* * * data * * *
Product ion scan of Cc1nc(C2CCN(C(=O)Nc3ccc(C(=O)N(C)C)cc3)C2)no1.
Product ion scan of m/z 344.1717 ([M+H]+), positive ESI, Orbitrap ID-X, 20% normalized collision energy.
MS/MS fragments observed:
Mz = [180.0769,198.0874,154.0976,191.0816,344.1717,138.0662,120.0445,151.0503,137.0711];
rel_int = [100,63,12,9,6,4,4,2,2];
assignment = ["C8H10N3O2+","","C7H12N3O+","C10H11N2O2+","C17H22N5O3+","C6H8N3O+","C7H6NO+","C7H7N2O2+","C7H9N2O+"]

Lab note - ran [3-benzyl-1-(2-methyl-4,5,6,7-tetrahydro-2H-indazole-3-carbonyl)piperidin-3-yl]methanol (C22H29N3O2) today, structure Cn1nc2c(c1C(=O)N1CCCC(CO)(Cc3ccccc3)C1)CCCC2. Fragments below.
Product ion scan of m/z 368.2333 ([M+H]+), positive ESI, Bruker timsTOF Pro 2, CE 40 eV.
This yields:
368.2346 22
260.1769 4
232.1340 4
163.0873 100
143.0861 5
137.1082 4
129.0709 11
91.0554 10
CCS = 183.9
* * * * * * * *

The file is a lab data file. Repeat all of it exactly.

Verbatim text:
Product ion scan of Cc1nc(C2CCN(C(=O)Nc3ccc(C(=O)N(C)C)cc3)C2)no1.
Product ion scan of m/z 344.1717 ([M+H]+), positive ESI, Orbitrap ID-X, 20% normalized collision energy.
MS/MS fragments observed:
Mz = [180.0769,198.0874,154.0976,191.0816,344.1717,138.0662,120.0445,151.0503,137.0711];
rel_int = [100,63,12,9,6,4,4,2,2];
assignment = ["C8H10N3O2+","","C7H12N3O+","C10H11N2O2+","C17H22N5O3+","C6H8N3O+","C7H6NO+","C7H7N2O2+","C7H9N2O+"]

Lab note - ran [3-benzyl-1-(2-methyl-4,5,6,7-tetrahydro-2H-indazole-3-carbonyl)piperidin-3-yl]methanol (C22H29N3O2) today, structure Cn1nc2c(c1C(=O)N1CCCC(CO)(Cc3ccccc3)C1)CCCC2. Fragments below.
Product ion scan of m/z 368.2333 ([M+H]+), positive ESI, Bruker timsTOF Pro 2, CE 40 eV.
This yields:
368.2346 22
260.1769 4
232.1340 4
163.0873 100
143.0861 5
137.1082 4
129.0709 11
91.0554 10
CCS = 183.9